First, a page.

On July 1st, 2016 the workshop ‘Social Studies of the Economy in Latin America’ took place at the Science and Technology Studies Department, University College London. The meeting convened a number of outstanding academics, including several contributors to this blog. Because the topics discussed are of central concern to this group, we are taking the opportunity to share some impressions.
The workshop aimed to discuss leading research that offers a close-up examination of economic life. In particular, it was oriented to ethnographic research that sheds light on the multiple ways in which the economy, culture and technology intersect, and in which the economy as an object is constituted and performed. Elaborating on previous research into the world of economic policy-making and expertise, the media’s role in public economic discussion, the nature of economic calculation and its material devices, and the variety of economic knowledges, the workshop focused on the social studies of the economy in Latin America. At least three common threads emerged from the discussion.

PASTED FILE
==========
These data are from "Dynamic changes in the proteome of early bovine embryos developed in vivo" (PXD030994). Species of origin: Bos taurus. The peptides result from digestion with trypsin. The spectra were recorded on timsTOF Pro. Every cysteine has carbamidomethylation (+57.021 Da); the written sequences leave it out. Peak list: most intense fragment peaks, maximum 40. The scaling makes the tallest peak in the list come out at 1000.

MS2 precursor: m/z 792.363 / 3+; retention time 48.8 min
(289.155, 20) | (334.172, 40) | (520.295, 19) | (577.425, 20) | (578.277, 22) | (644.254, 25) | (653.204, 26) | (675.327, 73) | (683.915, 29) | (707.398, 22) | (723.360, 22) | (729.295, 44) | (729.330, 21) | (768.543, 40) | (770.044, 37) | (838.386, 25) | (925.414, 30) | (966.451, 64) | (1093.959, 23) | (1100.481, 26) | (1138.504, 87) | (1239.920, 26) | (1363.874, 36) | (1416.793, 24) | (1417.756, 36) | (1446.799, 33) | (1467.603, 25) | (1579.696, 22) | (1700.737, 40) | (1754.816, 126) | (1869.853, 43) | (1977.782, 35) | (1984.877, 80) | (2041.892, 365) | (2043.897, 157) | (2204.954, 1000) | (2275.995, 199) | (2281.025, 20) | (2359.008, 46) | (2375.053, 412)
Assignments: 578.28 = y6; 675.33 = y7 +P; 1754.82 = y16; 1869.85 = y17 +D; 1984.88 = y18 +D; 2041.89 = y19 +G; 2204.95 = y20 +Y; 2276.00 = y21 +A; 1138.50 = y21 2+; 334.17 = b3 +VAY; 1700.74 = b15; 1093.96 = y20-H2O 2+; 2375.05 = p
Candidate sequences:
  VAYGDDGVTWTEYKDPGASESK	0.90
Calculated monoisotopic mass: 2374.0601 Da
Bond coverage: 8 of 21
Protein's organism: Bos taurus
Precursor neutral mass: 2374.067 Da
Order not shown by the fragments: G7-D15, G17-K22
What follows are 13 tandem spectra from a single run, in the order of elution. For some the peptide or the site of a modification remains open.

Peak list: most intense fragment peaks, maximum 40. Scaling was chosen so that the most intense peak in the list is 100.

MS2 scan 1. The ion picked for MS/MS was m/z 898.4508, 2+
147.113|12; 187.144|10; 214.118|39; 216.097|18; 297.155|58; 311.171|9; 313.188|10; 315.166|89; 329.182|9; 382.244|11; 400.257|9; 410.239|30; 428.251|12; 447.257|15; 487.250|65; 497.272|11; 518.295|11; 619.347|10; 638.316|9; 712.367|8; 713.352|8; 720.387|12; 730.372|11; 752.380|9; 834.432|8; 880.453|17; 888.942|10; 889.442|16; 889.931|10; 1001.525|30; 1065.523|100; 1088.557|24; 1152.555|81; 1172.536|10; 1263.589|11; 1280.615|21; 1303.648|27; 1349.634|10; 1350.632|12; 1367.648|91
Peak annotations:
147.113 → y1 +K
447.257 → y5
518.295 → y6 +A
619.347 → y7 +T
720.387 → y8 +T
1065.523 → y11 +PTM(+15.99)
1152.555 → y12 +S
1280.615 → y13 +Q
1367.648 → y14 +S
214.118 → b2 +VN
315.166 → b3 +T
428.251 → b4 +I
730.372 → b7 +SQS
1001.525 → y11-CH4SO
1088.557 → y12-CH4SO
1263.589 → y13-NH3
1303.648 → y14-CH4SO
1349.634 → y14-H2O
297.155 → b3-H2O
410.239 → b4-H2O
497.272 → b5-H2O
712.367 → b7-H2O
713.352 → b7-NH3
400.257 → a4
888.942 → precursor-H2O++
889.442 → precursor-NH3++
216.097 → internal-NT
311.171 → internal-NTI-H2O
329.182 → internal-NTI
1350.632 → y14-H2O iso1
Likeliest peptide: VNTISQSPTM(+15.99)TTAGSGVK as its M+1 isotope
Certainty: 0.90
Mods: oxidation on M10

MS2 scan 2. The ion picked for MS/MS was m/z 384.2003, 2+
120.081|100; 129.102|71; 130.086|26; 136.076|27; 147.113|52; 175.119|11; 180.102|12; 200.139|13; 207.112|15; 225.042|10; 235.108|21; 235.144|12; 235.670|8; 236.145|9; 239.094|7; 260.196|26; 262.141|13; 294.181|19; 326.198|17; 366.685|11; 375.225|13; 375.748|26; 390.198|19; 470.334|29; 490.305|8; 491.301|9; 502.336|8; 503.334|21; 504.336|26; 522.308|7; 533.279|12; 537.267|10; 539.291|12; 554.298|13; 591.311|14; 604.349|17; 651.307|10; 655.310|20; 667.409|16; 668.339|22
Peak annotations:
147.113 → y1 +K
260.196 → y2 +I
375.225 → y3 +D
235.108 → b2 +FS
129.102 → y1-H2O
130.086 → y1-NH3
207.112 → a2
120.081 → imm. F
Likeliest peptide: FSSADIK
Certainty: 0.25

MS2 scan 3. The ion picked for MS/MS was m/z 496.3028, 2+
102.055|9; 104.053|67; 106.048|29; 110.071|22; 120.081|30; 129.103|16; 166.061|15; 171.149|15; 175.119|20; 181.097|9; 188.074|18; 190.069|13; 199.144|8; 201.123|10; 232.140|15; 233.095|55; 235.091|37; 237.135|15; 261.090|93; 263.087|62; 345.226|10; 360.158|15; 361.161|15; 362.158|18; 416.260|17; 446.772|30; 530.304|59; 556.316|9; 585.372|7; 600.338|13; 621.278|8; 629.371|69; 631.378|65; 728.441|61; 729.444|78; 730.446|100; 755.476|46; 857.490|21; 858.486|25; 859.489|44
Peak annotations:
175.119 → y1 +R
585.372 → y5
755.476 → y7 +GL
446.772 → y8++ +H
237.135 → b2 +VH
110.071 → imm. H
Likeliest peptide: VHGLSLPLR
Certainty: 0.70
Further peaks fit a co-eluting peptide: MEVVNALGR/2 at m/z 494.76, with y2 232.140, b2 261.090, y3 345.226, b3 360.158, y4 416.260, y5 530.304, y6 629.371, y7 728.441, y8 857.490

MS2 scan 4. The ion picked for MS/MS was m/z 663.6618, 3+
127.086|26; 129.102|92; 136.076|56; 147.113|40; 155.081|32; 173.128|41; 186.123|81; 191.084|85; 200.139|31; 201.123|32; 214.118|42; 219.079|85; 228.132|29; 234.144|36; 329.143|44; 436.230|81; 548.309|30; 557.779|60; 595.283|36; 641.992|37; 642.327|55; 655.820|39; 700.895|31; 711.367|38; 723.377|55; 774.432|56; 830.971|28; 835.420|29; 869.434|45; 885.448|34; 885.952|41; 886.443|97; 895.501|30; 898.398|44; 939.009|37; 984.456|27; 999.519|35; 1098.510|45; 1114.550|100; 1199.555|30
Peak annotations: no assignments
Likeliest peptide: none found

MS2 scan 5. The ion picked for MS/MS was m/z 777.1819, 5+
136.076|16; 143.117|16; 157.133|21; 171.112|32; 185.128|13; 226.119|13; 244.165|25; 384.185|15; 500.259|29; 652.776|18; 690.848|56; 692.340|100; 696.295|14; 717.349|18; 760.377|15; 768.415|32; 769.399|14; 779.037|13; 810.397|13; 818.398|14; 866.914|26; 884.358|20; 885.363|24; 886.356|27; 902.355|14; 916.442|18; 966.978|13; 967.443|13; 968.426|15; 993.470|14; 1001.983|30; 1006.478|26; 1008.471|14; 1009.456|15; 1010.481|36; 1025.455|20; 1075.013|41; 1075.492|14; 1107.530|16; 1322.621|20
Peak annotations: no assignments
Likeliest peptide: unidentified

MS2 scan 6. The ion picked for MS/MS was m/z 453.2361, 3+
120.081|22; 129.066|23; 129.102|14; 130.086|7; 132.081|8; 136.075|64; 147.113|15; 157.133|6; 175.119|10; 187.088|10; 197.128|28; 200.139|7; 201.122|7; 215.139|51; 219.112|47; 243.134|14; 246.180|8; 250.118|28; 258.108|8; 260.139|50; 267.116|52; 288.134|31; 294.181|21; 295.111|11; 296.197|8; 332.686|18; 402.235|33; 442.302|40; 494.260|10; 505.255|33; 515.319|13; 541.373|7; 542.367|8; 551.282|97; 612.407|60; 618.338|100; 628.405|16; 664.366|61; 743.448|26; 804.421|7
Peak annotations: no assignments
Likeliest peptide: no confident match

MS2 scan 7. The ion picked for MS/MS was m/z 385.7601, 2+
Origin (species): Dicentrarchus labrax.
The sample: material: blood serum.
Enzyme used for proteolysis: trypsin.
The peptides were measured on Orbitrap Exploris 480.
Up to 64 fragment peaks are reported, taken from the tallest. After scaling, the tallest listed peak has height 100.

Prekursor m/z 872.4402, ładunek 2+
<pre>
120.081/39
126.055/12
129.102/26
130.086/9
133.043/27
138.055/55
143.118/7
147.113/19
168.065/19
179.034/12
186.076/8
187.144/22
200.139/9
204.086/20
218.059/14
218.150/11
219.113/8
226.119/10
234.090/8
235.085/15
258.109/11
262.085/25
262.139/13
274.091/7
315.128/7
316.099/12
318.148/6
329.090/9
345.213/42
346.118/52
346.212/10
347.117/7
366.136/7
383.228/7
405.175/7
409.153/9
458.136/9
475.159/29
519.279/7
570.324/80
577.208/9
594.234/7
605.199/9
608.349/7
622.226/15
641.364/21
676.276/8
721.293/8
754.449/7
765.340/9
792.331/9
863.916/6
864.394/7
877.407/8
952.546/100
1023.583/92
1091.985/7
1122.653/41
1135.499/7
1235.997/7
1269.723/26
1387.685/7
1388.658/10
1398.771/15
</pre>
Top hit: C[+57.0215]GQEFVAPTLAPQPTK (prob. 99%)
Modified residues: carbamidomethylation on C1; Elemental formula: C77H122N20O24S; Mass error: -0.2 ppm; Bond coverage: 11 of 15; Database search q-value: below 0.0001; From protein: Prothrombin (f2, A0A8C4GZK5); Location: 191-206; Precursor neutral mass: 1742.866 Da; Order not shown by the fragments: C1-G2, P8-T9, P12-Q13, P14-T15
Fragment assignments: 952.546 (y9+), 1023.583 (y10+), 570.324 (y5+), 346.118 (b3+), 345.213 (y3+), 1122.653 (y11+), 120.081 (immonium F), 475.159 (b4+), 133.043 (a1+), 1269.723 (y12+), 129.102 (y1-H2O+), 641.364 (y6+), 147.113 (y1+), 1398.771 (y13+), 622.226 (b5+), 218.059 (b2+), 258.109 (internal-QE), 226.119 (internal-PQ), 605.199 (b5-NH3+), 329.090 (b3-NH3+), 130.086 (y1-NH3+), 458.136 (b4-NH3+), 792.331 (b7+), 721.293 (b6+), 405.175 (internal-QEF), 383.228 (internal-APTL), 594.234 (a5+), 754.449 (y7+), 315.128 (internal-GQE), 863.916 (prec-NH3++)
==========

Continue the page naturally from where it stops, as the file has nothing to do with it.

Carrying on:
First, Mariana Heredia, Federico Neiburg and Ana Gross’ papers examined disputes concerning consumer price indexes, the representations of inflation, and, more broadly, the way in which public numbers – their construction, treatment, publication, etc. – affects the economy. A second common thread between the papers was the attention paid to economic knowledge and economic practices. Continue reading